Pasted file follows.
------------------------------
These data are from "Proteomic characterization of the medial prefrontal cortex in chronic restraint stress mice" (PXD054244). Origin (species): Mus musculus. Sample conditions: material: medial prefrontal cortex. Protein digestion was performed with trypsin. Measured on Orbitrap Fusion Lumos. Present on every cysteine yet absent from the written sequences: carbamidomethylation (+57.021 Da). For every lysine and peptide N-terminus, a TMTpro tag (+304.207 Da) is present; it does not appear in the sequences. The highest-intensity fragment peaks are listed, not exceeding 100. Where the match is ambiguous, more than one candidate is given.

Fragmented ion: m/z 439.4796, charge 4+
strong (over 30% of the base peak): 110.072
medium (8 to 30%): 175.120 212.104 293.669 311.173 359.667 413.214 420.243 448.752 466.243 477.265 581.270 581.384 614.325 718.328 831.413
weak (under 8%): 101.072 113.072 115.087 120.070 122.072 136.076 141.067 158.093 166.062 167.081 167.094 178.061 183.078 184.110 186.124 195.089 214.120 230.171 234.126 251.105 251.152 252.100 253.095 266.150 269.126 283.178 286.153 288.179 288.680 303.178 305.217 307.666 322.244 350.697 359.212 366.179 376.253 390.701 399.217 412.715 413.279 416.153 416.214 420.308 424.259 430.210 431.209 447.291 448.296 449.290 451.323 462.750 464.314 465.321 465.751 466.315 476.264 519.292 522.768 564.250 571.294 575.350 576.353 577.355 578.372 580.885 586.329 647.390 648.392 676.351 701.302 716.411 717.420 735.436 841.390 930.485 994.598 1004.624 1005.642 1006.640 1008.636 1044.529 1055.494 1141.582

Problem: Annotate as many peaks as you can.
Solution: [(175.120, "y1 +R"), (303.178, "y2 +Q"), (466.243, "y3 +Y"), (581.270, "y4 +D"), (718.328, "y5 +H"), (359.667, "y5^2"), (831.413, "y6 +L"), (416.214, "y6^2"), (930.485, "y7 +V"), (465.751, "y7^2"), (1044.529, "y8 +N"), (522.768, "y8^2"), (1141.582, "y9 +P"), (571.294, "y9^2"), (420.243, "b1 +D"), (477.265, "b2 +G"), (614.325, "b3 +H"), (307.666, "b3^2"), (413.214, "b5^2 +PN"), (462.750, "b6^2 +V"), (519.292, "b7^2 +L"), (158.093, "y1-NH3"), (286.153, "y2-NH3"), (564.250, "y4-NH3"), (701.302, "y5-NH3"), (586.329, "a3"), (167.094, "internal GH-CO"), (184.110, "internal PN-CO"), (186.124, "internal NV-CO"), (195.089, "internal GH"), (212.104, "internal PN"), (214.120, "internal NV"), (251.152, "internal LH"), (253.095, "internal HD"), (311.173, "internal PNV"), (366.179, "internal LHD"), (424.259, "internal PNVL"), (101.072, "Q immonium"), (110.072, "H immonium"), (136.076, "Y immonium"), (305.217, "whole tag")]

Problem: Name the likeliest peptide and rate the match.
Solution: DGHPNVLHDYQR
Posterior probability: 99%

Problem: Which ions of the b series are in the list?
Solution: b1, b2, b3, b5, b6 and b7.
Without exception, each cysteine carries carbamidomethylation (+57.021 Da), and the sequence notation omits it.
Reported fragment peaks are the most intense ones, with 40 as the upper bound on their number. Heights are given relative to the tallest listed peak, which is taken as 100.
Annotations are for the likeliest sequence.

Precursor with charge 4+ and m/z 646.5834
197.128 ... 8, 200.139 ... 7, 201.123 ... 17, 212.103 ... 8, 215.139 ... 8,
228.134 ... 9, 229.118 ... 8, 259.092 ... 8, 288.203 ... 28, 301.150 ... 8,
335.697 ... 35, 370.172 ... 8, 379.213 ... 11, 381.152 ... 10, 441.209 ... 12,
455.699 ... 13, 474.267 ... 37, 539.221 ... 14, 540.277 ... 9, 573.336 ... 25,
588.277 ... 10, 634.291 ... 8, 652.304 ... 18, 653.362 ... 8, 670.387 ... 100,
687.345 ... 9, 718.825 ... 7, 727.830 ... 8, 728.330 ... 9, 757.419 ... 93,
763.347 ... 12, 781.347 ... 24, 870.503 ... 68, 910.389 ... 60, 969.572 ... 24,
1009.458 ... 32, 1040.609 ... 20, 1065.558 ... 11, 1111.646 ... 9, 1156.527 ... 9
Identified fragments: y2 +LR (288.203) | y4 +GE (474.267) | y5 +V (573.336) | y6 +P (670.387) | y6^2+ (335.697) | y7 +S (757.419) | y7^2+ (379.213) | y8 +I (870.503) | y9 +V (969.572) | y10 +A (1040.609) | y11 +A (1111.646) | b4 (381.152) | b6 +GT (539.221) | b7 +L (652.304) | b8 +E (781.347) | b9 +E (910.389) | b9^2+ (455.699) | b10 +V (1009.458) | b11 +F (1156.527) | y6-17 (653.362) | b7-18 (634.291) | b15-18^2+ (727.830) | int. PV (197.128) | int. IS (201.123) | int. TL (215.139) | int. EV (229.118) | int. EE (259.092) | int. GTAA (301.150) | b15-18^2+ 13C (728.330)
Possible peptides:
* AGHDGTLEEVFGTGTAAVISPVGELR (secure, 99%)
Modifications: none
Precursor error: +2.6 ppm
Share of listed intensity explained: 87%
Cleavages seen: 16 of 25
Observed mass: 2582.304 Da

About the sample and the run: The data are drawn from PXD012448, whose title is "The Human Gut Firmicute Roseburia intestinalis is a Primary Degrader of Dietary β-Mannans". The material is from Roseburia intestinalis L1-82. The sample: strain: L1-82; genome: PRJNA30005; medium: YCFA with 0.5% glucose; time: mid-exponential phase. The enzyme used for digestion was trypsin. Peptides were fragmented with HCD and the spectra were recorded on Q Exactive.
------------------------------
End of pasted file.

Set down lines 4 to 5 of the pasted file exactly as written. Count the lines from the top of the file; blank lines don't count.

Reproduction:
medium (8 to 30%): 175.120 212.104 293.669 311.173 359.667 413.214 420.243 448.752 466.243 477.265 581.270 581.384 614.325 718.328 831.413
weak (under 8%): 101.072 113.072 115.087 120.070 122.072 136.076 141.067 158.093 166.062 167.081 167.094 178.061 183.078 184.110 186.124 195.089 214.120 230.171 234.126 251.105 251.152 252.100 253.095 266.150 269.126 283.178 286.153 288.179 288.680 303.178 305.217 307.666 322.244 350.697 359.212 366.179 376.253 390.701 399.217 412.715 413.279 416.153 416.214 420.308 424.259 430.210 431.209 447.291 448.296 449.290 451.323 462.750 464.314 465.321 465.751 466.315 476.264 519.292 522.768 564.250 571.294 575.350 576.353 577.355 578.372 580.885 586.329 647.390 648.392 676.351 701.302 716.411 717.420 735.436 841.390 930.485 994.598 1004.624 1005.642 1006.640 1008.636 1044.529 1055.494 1141.582